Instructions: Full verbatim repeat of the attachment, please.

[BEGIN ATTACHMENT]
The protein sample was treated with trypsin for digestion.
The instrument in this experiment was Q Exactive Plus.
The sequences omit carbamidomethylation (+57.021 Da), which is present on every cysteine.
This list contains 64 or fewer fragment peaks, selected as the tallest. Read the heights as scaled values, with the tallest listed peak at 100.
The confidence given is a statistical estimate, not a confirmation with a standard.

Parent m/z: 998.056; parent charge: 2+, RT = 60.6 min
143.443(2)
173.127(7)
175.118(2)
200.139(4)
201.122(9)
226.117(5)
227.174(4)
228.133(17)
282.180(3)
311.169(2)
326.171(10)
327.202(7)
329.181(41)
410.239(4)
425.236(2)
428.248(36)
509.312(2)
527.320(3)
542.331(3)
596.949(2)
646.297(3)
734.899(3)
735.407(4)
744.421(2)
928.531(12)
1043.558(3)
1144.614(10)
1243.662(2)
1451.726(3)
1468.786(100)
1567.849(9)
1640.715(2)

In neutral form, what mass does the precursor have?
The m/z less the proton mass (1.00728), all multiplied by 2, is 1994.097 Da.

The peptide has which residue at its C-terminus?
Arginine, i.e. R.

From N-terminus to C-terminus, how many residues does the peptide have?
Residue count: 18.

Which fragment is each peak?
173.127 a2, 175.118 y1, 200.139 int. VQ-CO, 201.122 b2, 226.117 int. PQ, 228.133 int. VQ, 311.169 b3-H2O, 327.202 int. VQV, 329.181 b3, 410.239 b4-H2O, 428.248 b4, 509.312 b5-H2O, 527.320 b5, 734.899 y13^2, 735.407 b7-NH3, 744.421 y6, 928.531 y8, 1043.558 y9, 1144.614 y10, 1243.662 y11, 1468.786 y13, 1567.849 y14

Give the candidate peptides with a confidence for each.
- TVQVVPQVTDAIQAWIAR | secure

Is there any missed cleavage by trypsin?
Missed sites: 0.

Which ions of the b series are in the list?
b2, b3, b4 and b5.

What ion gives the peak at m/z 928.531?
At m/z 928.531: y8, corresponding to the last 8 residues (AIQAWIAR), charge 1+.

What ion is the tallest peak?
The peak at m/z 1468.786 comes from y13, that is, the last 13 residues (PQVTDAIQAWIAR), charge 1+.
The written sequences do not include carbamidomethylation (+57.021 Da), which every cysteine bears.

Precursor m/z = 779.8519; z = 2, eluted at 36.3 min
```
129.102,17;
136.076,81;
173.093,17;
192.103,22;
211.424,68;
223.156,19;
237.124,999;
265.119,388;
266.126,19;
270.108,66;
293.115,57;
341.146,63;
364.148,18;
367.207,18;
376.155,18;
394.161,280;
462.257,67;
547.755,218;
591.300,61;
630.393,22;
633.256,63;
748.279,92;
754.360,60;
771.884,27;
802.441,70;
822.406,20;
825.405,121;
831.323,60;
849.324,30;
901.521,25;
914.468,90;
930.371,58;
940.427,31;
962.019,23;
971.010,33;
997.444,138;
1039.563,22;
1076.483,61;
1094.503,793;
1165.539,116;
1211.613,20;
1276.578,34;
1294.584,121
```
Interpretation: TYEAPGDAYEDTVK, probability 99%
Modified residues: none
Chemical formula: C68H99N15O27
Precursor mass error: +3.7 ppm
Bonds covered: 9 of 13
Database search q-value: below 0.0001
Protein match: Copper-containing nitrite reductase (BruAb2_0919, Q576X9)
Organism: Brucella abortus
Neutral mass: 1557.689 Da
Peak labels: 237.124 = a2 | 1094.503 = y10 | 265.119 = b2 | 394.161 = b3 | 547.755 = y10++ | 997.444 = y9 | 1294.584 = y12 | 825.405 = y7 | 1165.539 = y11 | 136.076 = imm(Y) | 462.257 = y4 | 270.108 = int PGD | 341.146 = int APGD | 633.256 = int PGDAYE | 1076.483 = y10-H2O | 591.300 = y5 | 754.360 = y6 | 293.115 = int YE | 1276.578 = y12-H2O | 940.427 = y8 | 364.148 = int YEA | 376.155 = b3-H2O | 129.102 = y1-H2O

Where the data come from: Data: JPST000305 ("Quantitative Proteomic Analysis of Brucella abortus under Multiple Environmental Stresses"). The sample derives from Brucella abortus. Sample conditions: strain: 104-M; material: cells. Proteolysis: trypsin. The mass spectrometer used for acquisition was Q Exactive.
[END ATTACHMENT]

The protein sample was treated with trypsin for digestion.
The instrument in this experiment was Q Exactive Plus.
The sequences omit carbamidomethylation (+57.021 Da), which is present on every cysteine.
This list contains 64 or fewer fragment peaks, selected as the tallest. Read the heights as scaled values, with the tallest listed peak at 100.
The confidence given is a statistical estimate, not a confirmation with a standard.

Parent m/z: 998.056; parent charge: 2+, RT = 60.6 min
143.443(2)
173.127(7)
175.118(2)
200.139(4)
201.122(9)
226.117(5)
227.174(4)
228.133(17)
282.180(3)
311.169(2)
326.171(10)
327.202(7)
329.181(41)
410.239(4)
425.236(2)
428.248(36)
509.312(2)
527.320(3)
542.331(3)
596.949(2)
646.297(3)
734.899(3)
735.407(4)
744.421(2)
928.531(12)
1043.558(3)
1144.614(10)
1243.662(2)
1451.726(3)
1468.786(100)
1567.849(9)
1640.715(2)

In neutral form, what mass does the precursor have?
The m/z less the proton mass (1.00728), all multiplied by 2, is 1994.097 Da.

The peptide has which residue at its C-terminus?
Arginine, i.e. R.

From N-terminus to C-terminus, how many residues does the peptide have?
Residue count: 18.

Which fragment is each peak?
173.127 a2, 175.118 y1, 200.139 int. VQ-CO, 201.122 b2, 226.117 int. PQ, 228.133 int. VQ, 311.169 b3-H2O, 327.202 int. VQV, 329.181 b3, 410.239 b4-H2O, 428.248 b4, 509.312 b5-H2O, 527.320 b5, 734.899 y13^2, 735.407 b7-NH3, 744.421 y6, 928.531 y8, 1043.558 y9, 1144.614 y10, 1243.662 y11, 1468.786 y13, 1567.849 y14

Give the candidate peptides with a confidence for each.
- TVQVVPQVTDAIQAWIAR | secure

Is there any missed cleavage by trypsin?
Missed sites: 0.

Which ions of the b series are in the list?
b2, b3, b4 and b5.

What ion gives the peak at m/z 928.531?
At m/z 928.531: y8, corresponding to the last 8 residues (AIQAWIAR), charge 1+.

What ion is the tallest peak?
The peak at m/z 1468.786 comes from y13, that is, the last 13 residues (PQVTDAIQAWIAR), charge 1+.
The written sequences do not include carbamidomethylation (+57.021 Da), which every cysteine bears.

Precursor m/z = 779.8519; z = 2, eluted at 36.3 min
```
129.102,17;
136.076,81;
173.093,17;
192.103,22;
211.424,68;
223.156,19;
237.124,999;
265.119,388;
266.126,19;
270.108,66;
293.115,57;
341.146,63;
364.148,18;
367.207,18;
376.155,18;
394.161,280;
462.257,67;
547.755,218;
591.300,61;
630.393,22;
633.256,63;
748.279,92;
754.360,60;
771.884,27;
802.441,70;
822.406,20;
825.405,121;
831.323,60;
849.324,30;
901.521,25;
914.468,90;
930.371,58;
940.427,31;
962.019,23;
971.010,33;
997.444,138;
1039.563,22;
1076.483,61;
1094.503,793;
1165.539,116;
1211.613,20;
1276.578,34;
1294.584,121
```
Interpretation: TYEAPGDAYEDTVK, probability 99%
Modified residues: none
Chemical formula: C68H99N15O27
Precursor mass error: +3.7 ppm
Bonds covered: 9 of 13
Database search q-value: below 0.0001
Protein match: Copper-containing nitrite reductase (BruAb2_0919, Q576X9)
Organism: Brucella abortus
Neutral mass: 1557.689 Da
Peak labels: 237.124 = a2 | 1094.503 = y10 | 265.119 = b2 | 394.161 = b3 | 547.755 = y10++ | 997.444 = y9 | 1294.584 = y12 | 825.405 = y7 | 1165.539 = y11 | 136.076 = imm(Y) | 462.257 = y4 | 270.108 = int PGD | 341.146 = int APGD | 633.256 = int PGDAYE | 1076.483 = y10-H2O | 591.300 = y5 | 754.360 = y6 | 293.115 = int YE | 1276.578 = y12-H2O | 940.427 = y8 | 364.148 = int YEA | 376.155 = b3-H2O | 129.102 = y1-H2O

Where the data come from: Data: JPST000305 ("Quantitative Proteomic Analysis of Brucella abortus under Multiple Environmental Stresses"). The sample derives from Brucella abortus. Sample conditions: strain: 104-M; material: cells. Proteolysis: trypsin. The mass spectrometer used for acquisition was Q Exactive.